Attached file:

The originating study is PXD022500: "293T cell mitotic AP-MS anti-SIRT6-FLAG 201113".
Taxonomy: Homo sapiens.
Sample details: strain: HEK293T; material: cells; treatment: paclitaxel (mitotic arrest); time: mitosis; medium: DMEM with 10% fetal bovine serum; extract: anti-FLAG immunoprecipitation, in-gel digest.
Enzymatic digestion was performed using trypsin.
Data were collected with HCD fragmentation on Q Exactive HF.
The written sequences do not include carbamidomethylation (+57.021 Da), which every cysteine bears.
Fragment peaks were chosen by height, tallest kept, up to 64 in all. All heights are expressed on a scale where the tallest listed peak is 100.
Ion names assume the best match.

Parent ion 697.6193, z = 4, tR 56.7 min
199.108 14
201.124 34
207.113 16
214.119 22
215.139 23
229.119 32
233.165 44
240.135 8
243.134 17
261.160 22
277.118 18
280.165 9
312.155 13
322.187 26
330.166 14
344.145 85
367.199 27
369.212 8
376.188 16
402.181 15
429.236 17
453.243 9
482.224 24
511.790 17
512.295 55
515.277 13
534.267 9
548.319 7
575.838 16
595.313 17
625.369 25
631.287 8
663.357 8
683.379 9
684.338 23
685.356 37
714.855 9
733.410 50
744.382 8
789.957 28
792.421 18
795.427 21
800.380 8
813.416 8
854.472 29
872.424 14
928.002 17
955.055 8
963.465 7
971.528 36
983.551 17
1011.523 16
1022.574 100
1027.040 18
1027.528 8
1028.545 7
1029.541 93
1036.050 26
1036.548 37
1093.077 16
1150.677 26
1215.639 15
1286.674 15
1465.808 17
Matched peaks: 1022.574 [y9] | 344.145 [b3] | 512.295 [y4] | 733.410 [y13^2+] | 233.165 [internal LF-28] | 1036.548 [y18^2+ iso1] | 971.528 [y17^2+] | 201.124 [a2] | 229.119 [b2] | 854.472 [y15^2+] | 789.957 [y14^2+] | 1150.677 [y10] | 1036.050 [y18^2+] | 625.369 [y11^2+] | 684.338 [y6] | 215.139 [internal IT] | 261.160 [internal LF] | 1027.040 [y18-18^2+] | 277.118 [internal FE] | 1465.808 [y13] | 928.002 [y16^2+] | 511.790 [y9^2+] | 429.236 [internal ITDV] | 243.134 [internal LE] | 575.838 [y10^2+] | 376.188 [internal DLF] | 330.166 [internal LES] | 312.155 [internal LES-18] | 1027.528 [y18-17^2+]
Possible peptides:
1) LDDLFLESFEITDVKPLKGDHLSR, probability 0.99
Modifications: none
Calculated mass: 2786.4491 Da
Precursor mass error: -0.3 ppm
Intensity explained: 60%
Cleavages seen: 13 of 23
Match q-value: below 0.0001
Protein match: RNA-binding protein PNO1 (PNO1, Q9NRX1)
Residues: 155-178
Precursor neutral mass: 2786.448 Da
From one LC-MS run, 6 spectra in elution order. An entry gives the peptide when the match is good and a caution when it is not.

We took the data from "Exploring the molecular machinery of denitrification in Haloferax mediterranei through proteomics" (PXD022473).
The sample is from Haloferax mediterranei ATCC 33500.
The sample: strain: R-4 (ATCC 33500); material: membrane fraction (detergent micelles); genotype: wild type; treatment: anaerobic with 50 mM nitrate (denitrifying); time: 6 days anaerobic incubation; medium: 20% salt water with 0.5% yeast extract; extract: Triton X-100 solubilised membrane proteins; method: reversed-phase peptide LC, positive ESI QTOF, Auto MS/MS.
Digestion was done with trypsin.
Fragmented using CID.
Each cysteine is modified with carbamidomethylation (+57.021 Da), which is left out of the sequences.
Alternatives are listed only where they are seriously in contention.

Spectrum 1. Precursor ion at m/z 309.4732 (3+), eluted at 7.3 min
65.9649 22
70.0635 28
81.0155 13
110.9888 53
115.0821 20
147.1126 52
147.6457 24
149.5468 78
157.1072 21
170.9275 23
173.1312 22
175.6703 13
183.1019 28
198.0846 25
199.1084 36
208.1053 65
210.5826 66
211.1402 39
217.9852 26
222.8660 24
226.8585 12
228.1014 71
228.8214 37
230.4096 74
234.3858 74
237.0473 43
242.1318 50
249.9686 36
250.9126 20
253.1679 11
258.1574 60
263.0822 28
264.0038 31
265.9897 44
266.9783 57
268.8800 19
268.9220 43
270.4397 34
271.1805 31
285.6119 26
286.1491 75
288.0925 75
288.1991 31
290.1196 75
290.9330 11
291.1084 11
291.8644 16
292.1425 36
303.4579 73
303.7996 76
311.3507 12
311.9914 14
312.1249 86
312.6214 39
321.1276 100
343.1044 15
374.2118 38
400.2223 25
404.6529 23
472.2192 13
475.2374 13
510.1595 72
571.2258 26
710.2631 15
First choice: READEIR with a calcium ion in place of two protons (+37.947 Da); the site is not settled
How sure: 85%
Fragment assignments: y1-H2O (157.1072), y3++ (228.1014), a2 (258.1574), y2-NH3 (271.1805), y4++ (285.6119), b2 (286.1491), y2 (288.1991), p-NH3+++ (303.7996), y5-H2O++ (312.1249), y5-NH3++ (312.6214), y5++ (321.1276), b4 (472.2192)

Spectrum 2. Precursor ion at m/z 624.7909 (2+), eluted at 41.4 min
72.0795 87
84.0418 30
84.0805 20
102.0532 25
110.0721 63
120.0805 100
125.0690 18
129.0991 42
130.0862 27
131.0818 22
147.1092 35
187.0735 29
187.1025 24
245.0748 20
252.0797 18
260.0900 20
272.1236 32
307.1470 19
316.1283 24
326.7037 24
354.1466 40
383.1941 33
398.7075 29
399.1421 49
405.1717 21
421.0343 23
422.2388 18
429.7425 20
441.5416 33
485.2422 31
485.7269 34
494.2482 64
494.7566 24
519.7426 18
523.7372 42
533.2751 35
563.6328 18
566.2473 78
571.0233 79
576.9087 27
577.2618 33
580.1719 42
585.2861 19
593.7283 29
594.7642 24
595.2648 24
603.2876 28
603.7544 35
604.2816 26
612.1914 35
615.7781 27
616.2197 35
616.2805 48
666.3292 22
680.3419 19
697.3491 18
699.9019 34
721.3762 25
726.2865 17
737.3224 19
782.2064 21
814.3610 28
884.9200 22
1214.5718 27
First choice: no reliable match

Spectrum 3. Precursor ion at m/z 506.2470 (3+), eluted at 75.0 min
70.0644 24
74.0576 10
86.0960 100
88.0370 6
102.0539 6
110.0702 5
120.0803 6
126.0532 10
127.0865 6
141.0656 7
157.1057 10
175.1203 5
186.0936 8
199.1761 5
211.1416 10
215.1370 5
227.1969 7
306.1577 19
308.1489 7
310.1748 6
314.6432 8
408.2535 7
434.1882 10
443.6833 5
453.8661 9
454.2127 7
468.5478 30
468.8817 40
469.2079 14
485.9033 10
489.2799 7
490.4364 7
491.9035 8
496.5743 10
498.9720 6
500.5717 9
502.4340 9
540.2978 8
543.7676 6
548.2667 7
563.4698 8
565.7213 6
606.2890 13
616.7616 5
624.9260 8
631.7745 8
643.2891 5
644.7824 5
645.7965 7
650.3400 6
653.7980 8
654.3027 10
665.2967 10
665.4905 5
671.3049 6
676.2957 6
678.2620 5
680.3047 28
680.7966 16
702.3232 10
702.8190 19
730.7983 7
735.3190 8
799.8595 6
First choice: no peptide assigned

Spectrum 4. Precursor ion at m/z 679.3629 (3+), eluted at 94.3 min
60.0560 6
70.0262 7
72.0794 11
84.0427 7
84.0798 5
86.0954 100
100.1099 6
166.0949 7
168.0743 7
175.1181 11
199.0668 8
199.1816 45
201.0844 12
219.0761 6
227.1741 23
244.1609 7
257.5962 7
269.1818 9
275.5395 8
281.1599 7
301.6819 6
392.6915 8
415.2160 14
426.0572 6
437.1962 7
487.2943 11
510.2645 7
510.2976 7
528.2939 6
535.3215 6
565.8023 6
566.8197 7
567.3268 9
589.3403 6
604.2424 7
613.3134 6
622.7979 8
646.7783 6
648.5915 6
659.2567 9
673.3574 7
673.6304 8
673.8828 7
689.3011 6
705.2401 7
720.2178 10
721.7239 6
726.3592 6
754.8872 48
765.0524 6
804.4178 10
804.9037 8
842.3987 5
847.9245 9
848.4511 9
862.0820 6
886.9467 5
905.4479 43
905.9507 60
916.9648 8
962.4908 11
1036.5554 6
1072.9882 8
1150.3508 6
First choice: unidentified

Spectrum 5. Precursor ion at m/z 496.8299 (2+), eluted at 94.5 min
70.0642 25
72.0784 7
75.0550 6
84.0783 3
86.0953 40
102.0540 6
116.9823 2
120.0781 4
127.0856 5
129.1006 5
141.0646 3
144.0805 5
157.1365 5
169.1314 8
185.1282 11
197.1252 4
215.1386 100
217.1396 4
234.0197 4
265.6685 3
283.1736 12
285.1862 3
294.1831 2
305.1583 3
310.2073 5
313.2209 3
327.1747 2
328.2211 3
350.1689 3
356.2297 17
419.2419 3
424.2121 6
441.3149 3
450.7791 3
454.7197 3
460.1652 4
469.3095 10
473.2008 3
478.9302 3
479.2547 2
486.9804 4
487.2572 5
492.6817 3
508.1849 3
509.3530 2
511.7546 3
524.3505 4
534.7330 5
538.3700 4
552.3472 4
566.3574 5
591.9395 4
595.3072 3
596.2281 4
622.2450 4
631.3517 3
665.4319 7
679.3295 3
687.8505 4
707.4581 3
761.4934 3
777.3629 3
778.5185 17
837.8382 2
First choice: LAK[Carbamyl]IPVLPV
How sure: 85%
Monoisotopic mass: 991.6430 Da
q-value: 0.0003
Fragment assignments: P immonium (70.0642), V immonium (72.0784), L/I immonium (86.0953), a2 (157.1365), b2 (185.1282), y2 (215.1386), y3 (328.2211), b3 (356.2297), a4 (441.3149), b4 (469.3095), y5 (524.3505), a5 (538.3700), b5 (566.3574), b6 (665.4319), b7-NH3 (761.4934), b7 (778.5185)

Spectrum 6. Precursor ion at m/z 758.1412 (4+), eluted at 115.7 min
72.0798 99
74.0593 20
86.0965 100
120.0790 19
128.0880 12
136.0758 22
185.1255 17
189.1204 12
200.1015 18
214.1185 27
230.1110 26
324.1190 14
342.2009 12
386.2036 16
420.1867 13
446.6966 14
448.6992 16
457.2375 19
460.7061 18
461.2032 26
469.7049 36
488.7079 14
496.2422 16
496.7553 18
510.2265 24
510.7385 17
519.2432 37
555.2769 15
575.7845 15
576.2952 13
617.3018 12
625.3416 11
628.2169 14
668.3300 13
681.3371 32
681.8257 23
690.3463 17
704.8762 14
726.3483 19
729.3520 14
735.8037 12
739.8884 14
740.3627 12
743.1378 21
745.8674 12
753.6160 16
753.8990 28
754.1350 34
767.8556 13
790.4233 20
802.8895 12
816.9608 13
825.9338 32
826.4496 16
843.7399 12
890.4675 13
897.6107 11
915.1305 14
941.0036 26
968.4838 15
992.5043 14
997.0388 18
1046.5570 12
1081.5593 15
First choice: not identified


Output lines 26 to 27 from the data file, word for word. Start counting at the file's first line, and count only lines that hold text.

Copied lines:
367.199 27
369.212 8